On January the 12th a key post was published on The Official Google Blog. As a new year response from Google to the ever-existed reserves about its censorship policies abroad, its title said it all: a new approach to China.
The article informed that Google’s corporate infrastructure was stricken by a targeted attack originating from China. According to the American press, multiple attacks were coming from Taiwan, which is a quite usual practice for Chinese hackers.
In response to this attack, Google reacted very firmly: “we should review the feasibility of our business operations in China. We have decided we are no longer willing to continue censoring our results on Google.cn, and so over the next few weeks we will be discussing with the Chinese government the basis on which we could operate an unfiltered search engine within the law, if at all. We recognize that this may well mean having to shut down Google.cn, and potentially our offices in China”.
That way Google, a company present on the stock exchange, not an international institution, issues maybe the most relevant challenge ever directed to the Chinese government and its doubtful practices, dealing with human rights.
Investigations took place, in order to find out the importance of this attack; the potential relevance of such an action was that high, that the National Security Agency and other intelligence services looked closely at the event.
What Google found out from its investigations, was that “at least twenty other large companies from a wide range of businesses – including the Internet, finance, technology, media and chemical sectors – have been similarly targeted”; now we know they’re probably 34, and guardian.co.uk reported that Yahoo and Adobe appear to be among those companies.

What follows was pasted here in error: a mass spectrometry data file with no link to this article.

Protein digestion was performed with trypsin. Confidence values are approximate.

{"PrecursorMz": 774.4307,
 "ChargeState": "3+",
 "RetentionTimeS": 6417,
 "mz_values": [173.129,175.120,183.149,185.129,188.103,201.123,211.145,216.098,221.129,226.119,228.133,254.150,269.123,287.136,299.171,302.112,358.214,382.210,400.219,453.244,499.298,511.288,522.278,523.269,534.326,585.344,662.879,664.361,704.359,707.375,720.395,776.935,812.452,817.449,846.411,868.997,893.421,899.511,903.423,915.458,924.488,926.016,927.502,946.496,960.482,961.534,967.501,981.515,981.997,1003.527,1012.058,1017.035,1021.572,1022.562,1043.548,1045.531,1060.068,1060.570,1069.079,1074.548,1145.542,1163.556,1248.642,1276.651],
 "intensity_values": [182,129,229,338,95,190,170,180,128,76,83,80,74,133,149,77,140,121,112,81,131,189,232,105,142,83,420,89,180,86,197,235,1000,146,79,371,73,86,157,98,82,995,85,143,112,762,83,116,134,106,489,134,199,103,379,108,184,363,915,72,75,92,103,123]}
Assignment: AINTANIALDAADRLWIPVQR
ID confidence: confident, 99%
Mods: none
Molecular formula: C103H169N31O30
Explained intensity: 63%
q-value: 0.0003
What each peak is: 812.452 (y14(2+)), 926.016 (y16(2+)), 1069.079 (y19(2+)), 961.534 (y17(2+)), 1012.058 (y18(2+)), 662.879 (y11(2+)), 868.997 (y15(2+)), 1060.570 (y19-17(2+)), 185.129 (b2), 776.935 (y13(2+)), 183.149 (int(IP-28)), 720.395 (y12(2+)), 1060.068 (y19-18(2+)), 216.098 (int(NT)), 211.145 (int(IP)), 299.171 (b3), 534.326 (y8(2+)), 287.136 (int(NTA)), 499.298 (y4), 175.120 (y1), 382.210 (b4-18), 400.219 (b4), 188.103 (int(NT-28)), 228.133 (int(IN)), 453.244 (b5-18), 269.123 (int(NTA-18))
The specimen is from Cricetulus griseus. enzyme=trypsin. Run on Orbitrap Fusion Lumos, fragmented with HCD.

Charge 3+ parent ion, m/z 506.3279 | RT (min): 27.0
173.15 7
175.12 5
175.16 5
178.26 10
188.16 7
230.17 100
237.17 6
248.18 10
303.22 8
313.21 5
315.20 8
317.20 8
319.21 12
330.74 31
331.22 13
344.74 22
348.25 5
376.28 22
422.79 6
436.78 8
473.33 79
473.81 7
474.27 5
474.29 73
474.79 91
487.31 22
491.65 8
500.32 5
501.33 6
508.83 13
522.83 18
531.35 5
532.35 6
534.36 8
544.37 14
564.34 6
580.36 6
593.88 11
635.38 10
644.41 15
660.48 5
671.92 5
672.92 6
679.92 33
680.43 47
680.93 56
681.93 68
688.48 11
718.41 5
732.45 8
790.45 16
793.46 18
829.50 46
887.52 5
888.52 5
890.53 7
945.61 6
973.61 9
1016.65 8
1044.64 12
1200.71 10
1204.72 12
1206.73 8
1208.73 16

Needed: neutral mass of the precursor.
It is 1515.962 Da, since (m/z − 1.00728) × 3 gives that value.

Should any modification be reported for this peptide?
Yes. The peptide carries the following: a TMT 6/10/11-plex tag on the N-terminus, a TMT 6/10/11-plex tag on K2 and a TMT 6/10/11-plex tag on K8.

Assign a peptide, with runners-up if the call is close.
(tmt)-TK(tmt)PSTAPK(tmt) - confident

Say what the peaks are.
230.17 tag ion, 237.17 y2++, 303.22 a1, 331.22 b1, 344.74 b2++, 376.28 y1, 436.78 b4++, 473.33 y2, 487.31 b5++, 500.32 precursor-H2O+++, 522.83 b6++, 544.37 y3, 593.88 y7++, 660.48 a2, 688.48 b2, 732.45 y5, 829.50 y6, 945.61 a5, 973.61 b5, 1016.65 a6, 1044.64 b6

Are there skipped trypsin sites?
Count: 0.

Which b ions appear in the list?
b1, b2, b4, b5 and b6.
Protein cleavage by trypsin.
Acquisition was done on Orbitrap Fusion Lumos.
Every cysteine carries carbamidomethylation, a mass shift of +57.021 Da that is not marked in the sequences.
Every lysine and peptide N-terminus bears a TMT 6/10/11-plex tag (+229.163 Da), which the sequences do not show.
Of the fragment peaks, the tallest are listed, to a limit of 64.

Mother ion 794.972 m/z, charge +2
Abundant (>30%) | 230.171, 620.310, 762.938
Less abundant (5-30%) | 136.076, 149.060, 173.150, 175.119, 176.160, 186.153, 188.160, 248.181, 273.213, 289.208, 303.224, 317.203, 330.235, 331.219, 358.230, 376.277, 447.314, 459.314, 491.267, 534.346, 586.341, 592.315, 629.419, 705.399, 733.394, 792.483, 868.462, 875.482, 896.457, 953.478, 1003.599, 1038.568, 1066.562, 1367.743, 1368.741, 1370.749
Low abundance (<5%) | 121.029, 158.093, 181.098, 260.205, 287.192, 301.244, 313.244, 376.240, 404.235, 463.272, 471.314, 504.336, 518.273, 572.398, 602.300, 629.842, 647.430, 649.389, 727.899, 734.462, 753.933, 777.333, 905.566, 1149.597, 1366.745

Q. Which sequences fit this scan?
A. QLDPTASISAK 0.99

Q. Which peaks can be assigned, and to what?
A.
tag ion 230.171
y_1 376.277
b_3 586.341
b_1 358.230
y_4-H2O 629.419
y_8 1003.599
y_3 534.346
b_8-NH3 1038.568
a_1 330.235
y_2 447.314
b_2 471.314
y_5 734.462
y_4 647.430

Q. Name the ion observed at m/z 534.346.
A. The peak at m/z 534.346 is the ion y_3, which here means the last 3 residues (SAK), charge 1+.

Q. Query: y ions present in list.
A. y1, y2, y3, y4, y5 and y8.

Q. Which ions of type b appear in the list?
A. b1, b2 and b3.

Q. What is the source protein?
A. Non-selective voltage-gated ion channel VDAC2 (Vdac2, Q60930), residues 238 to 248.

In addition, evidence suggests that the attack was also targeted to Gmail accounts from Chinese human rights activists. Google stated that “only two accounts appear to have been accessed, and that activity was limited to account information (such as the date the account was created) and subject line, rather than the content of emails themselves”.
Also, mails from dozens of Gmail users who are human rights advocates in China (from the US, Europe and China) appear to have been accessed via phishing or malware.
Google choosed to share the informations about these attacks with a broad audience, above alle because they go to the heart of a global debate about freedom of speech. Its announcement bounced around the world press and, of course, it triggered a great discussion: while th US government declares its worries about the ability of operating with trust on the Internet, someone underlined the bad consequences of Google’s drastic retreat (though just potential, yet) from the Chinese market. In the meanwhile human rights campaigners, freedom of speech advocates and dotcom entrepreneurs all applauded the Californian company’s decision, and Chinese Google users offered bouquets of flowers at the Google China headquarters in Beijing.